Anion currents and predicted glutamate flux through a neuronal glutamate transporter

Thomas S. Otis, Craig E. Jahr

Research output: Contribution to journalArticlepeer-review

162 Scopus citations


Kinetic properties of a native, neuronal glutamate transporter were studied by using rapid applications of glutamate to outside-out patches excised from Purkinje neurons. Pulses of glutamate activated anion currents associated with the transporter that were weakly antagonized by the transporter antagonist kainate. In addition, kainate blocked a resting anion conductance observed in the absence of glutamate. Transporter currents in response to glutamate concentration jumps under a variety of conditions were used to construct a cyclic kinetic model of the transporter. The model simulates both the anion conductance and the glutamate flux through the transporter, thereby permitting several predictions regarding the dynamics of glutamate transport at the synapse. For example, the concentration-dependent binding rate of glutamate to the transporter is high, similar to binding rates suggested for ligand-gated glutamate receptors. At saturating glutamate concentrations, transporters cycle at a steady-state rate of 13/sec. Transporters are predicted to have a high efficiency; once bound, a glutamate molecule is more likely to be transported than to unbind. Physiological concentrations of internal sodium and glutamate significantly slow net transport. Finally, a fixed proportion of anion and glutamate flux is expected over a wide range of circumstances, providing theoretical support for using net charge flux to estimate the amount and time. course of glutamate transport.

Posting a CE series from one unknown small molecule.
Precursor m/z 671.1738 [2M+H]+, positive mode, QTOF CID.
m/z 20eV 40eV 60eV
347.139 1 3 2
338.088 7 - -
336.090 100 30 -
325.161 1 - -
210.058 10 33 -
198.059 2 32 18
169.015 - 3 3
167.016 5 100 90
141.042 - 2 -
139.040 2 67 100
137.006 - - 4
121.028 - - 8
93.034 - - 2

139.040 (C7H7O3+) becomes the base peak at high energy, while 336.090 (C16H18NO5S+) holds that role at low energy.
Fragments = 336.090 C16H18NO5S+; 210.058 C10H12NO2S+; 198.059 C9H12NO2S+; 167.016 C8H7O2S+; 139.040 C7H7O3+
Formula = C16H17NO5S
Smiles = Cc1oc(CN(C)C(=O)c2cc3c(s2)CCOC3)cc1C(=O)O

Original languageEnglish (US)
Pages (from-to)7099-7110
Number of pages12
JournalJournal of Neuroscience
Issue number18
StatePublished - Sep 15 1998
Externally publishedYes


  • Anion conductance
  • Cerebellum
  • Climbing fiber
  • EAAT4
  • EPSC
  • Uptake

ASJC Scopus subject areas

  • Neuroscience(all)


Dive into the research topics of 'Anion currents and predicted glutamate flux through a neuronal glutamate transporter'. Together they form a unique fingerprint.

Cite this